Having a morning cuppa in a light blue Terengganu, Malaysian made sarong.
The sarong as a garment is part of Singapore’s fashion heritage, where most ethnic groups in Singapore (the Malays, the Peranakans and the Indians) have in their basic wardrobe, a form of the sarong. Although sarongs are made in China, Japan and in Africa, the batik sarong in particular is intricately linked to Southeast-Asia and it has been a part of my wardrobe since I was a little girl.
Sarongs can be worn in a variety of ways, the most common would be to wear it tied around under the arms, as I have done in the picture above, or tied around the waist. The batik sarong is opaque in material, usually cotton but sometimes silk or linen and when tied around the waist, it can be coupled with a regular t-shirt (for home wear purposes) or with a hand-embroidered Nonya kebaya (for festive occasions).
The most popular themes for Malaysian made sarongs are leaves and floral motifs. This floral batik print on a light blue background has a spectrum of colours, from reds to greens.
Having visited a batik printing factory many years ago in Kelantan, Malaysia, I remember the batik printing process to be fairly time consuming and intricate in handicraft. An ancient art, the artisans in Malaysia are known for their hand-drawn designs, where they begin by penciling their design onto the outstretched fabric. A canting (a tool invented in Java, where Indonesian batik printing also make fine works of art) is then employed to apply hot wax over their designs in a skilled manner. I’ve also seen hot wax, which prevents colour from reaching the fabric, being applied with a brush. After waxing the fabric is dipped into a dye, dried and waxed again. This process of waxing and dying the fabric is repeated until all desired colours fill the design.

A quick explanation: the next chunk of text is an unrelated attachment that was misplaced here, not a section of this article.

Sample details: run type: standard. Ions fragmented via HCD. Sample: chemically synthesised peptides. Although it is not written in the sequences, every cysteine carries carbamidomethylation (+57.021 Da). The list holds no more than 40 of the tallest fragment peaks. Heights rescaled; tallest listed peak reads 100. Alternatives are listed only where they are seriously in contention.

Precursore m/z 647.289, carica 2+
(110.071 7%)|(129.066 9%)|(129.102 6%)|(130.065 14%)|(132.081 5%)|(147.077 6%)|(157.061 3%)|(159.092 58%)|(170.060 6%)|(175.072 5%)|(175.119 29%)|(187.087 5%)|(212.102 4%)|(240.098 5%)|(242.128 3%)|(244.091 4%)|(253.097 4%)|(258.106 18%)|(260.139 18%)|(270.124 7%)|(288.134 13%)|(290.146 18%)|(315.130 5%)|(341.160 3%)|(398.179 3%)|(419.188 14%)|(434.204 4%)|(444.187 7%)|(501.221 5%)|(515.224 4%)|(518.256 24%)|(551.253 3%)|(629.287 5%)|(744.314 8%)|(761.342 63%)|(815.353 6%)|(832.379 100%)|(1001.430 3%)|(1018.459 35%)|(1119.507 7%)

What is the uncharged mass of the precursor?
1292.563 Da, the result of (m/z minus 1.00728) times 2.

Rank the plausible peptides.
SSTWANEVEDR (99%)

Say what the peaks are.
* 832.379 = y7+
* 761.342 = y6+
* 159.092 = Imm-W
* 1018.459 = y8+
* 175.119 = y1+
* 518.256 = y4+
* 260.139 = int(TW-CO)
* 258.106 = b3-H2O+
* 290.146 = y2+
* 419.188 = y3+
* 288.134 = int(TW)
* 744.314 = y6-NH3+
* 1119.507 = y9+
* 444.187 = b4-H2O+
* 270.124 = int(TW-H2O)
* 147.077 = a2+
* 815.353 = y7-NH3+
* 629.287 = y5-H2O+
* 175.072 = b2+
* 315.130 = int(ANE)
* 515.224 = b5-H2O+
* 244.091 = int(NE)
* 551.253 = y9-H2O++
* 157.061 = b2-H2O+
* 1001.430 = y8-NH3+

Apart from hand-drawn designs, stamps are also employed to turn out a more intricate and regular design on the fabric. The stamps, usually made of copper, are dipped in wax before stamping on to the fabric.
Malaysian batik can be distinguished from Indonesian batik in their design and colour palettes. In Malaysia, the center of batik making is in Kota Bahru, Kelantan, where you can find batik prints in a myriad of designs to match your heart’s desires. Travelling along the east coast of Malaysia to Pahang, Kuantan and Terengganu will also lend some opportunities to visit batik artisans at work.
There are many machine made batik prints these days, making it tricky to identify an authentic piece of handicraft. To distinguish an original batik piece, one that is hand-drawn and has gone through the waxing – dying process, turn the fabric over and inspect its underside. A hand-drawn batik will be equally vibrant on the underside as on the front. The designs will also be the same on front and back, in the hand-drawn batik.